Fraud Management & Cybercrime
Malware Spread Through Spam Email Campaign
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The gang behind the malware, dubbed “Panda Stealer,” starts with emails that appear to be business quote requests to entice recipients to open malicious Excel files, Trend Micro says.
Researchers found that the malware, a modification of Collector Stealer, has targeted victims in the United States, Australia, Japan and Germany.
Trend Micro identified two infection chains. One uses an .XLSM attachment that contains macros that download a loader, which then downloads and executes the main stealer.
The second infection chain method involves an attached .XLS file containing an Excel formula that uses a PowerShell command to access paste.ee, a Pastebin alternative, which accesses a second encrypted PowerShell command.
“Decoding these PowerShell scripts revealed that they are used to access paste.ee URLs for easy implementation of fileless payloads. The CallByName export function in Visual Basic is used to call the loading of a .NET assembly within memory from a paste.ee URL. The loaded assembly, obfuscated with an Agile.NET obfuscator, hollows a legitimate MSBuild.exe process and replaces it with its payload: the hex-encoded Panda Stealer binary from another paste.ee URL,” according to the Trend Micro researchers.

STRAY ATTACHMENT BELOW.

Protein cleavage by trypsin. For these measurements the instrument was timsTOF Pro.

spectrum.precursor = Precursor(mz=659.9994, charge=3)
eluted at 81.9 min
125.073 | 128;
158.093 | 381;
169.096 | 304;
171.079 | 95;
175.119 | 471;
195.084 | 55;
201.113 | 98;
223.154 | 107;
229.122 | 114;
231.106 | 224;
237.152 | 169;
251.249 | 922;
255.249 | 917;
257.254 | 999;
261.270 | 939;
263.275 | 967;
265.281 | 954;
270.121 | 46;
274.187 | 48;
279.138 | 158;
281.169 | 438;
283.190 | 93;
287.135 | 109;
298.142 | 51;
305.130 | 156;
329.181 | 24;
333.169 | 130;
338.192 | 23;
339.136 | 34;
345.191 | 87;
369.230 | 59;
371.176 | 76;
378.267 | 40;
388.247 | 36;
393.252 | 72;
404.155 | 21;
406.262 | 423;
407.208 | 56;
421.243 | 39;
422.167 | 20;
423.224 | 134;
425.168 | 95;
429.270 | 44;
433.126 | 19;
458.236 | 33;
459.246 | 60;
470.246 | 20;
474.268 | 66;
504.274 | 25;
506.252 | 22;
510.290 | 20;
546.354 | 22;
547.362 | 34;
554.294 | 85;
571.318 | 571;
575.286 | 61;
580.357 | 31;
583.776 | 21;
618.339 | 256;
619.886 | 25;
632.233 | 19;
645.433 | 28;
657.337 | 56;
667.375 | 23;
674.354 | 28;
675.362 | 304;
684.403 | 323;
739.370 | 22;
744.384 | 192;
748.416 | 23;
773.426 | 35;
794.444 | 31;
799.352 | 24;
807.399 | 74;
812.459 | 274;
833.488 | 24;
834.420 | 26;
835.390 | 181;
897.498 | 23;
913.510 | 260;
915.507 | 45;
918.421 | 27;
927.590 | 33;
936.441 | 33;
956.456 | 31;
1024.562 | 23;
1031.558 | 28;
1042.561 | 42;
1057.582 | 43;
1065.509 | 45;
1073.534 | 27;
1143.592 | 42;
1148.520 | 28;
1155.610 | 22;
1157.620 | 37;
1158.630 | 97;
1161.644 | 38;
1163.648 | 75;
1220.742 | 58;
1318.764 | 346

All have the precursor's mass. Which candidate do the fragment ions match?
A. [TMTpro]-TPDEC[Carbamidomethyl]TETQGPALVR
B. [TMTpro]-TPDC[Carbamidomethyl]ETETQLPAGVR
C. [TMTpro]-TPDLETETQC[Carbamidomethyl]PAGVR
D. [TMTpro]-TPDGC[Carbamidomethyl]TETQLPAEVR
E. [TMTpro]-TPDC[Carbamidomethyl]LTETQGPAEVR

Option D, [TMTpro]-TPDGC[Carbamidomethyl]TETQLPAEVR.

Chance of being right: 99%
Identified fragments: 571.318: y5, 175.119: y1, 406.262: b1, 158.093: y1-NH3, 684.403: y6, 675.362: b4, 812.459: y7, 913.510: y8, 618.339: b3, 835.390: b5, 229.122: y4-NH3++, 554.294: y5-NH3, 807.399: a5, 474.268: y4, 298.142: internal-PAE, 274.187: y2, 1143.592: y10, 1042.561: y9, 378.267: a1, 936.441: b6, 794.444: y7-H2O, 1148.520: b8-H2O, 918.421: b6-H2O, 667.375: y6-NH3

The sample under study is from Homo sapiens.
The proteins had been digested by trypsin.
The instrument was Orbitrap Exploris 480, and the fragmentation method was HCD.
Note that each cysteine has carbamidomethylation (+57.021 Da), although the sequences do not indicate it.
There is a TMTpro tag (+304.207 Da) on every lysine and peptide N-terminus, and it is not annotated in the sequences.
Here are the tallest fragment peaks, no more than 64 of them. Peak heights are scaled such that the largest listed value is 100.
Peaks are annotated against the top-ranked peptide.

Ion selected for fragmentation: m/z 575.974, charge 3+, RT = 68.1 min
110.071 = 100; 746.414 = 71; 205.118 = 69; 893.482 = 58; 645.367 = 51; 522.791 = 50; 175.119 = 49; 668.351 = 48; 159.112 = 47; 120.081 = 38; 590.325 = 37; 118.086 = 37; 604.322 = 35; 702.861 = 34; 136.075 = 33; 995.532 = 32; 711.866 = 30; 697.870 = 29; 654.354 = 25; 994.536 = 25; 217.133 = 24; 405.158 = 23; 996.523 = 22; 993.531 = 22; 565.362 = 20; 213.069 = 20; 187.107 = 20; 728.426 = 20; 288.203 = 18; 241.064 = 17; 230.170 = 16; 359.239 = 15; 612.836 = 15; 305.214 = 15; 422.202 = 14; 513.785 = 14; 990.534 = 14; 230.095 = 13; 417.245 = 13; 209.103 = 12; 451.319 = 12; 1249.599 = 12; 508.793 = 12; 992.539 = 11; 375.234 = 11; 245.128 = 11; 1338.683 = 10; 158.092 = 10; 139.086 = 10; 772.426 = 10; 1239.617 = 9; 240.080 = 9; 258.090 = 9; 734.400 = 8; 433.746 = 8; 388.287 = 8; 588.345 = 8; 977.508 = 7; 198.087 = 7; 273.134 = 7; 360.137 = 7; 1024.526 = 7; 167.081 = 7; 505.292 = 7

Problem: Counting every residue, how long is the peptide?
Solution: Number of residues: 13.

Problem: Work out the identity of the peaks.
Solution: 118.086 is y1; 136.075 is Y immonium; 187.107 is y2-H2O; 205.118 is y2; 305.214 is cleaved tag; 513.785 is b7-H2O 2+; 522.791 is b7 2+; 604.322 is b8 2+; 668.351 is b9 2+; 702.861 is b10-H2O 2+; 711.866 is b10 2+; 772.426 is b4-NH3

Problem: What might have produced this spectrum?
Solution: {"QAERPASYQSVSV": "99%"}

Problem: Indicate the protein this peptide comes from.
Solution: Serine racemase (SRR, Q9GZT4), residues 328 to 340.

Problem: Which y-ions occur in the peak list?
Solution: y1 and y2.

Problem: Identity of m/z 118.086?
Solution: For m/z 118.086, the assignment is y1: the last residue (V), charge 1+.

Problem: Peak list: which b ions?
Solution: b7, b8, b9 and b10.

Once it’s installed on a device, Panda Stealer can collect private keys and records of past transactions from victim’s digital currency wallets, including Dash, Bytecoin, Litecoin and Ethereum.
“Not only does it target cryptocurrency wallets, it can steal credentials from other applications, such as NordVPN, Telegram, Discord chat app and Steam,” the researchers note. “It’s also capable of taking screenshots of the infected computer and exfiltrating data from browsers, like cookies, passwords and cards.”
After stealing information, the malware stores stolen files in a %TEMP% folder under random file names. The files are…